School and government performance on religious education failing record number of students, says landmark data review
Neglecting RE leaves ‘gaping hole in the school curriculum’, says Father of the House Sir…
Thursday 3rd November marks an important day for RE in this country. At 4pm, the members of the Commission on Religious Education (CoRE) gather for their first meeting of the six that are planned over the following two years. The Commission is scheduled to publish its final report in the second half of 2018. It’s easy to be cynical about “yet another report” and of course the danger is that there is a flurry of media interest upon publication and then we all revert to life as usual. As a realist I understand that the result from CoRE could easily be “yet another report” telling us what we already know, namely that there is some good RE taught and it offers huge potential benefits for pupils but that the subject struggles in the current educational climate and that we lack qualified teachers and appropriate recognition. In the last year alone at least four major reports have trumpeted these messages. We don’t need a fifth doing the same. But I am optimistic about CoRE for four reasons.
First, as far back as I can remember (and I have been involved in RE for 30 years now), there has not been an equivalent initiative. CoRE is unique in my experience because it is comprised of leading figures who care about RE and who serve as Commissioners in their capacity as influential individuals and not as representatives of any organisation or belief system. However, between them, they have intimate knowledge of all the major organisations and belief systems that are active in RE. Their task is to listen carefully to the many voices that will speak through the evidence that is presented to them and then to make recommendations that are in the best interests of pupils and promote the best possible contribution from RE to their learning.
Second and following from this, although the REC set up CoRE, the Commission itself is independent of the REC. Rudi as the REC CEO and I, as Chair, will attend CoRE meetings in a support role, but we will not be participants in the proceedings. Furthermore, Amira Chilvers, the drafter who will be the Commissioners’ record keeper, is answerable to the Dean of Westminster as Chair of CoRE and not to the REC. Given how contentious our subject can be, this independence is a fundamentally important feature of this venture. No-one can accuse this Commission of only representing a pressure group or particular viewpoint. Personally, I am very proud that the REC has had the courage to take this step.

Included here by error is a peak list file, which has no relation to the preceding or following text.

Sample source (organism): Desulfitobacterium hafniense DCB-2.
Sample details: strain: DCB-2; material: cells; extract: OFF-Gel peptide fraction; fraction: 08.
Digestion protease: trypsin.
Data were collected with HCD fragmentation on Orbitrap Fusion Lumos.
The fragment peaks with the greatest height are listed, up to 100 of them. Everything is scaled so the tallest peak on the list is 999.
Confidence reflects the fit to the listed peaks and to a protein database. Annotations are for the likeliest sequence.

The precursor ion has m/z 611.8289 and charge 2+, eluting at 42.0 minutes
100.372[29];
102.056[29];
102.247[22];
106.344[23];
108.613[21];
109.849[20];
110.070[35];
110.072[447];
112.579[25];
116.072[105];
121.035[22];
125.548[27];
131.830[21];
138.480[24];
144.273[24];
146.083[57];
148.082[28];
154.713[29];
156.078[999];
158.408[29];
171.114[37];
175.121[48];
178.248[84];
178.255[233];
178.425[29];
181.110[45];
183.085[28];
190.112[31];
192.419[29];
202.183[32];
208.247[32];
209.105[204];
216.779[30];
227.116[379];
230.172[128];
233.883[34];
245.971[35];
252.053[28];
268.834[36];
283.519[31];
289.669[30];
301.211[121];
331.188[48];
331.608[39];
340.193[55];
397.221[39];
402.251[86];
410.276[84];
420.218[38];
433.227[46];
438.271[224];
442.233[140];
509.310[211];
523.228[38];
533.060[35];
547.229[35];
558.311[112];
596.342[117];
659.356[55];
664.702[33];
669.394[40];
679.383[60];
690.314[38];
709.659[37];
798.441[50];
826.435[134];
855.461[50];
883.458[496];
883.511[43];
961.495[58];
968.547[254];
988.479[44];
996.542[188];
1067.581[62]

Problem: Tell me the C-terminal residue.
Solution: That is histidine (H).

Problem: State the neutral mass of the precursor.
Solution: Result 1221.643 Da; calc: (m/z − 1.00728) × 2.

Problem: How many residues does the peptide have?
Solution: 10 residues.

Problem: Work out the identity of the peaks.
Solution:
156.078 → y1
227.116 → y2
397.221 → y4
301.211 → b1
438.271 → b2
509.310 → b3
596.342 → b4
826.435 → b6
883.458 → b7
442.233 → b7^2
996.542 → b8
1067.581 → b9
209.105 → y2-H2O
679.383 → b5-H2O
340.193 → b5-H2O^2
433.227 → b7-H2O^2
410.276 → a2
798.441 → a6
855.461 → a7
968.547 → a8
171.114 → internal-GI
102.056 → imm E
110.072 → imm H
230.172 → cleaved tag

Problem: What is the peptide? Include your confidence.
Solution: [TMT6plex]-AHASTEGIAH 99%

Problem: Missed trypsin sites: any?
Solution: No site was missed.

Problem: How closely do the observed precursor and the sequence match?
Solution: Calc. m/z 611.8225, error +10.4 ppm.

Third, the time is ripe for a creative input into the nature and purpose of RE and for new insights into how the quality of teaching and learning can be improved. The demise of Local Authorities and the rise of academies both mean that the structures on which RE has depended since 1944 are under threat. Furthermore, the increasing numbers of schools with a religious character and controversy about the place of religion and belief in society have reactivated debates about the nature and purpose of RE. CoRE has a unique opportunity to make an authoritative, incisive and influential input at a pivotal point in history.
Finally, CoRE will speak to two key audiences. First, there are the teachers. A key theme from past research reports is that lack of clarity concerning the nature and purpose of RE has significantly hampered teachers in providing quality learning experiences for pupils. Second, there are the policymakers. They need to grasp the nettle of the confused situation that RE now finds itself facing. CoRE has been specifically charged with producing visionary but practical recommendations for both these influential audiences.
On several occasions when asked about CoRE I have made reference to Schools Council Working Paper 36 published in 1971. This is the closest parallel to my aspiration for CoRE that I can think of. It was a game-changer in its impact and framed the modern approach to RE with its championing of a then pioneering multifaith approach. This had huge consequences for both teachers and policymakers. Forty-five years is a long time to wait for another report of such significant impact. My aspiration is that CoRE will fulfil that role.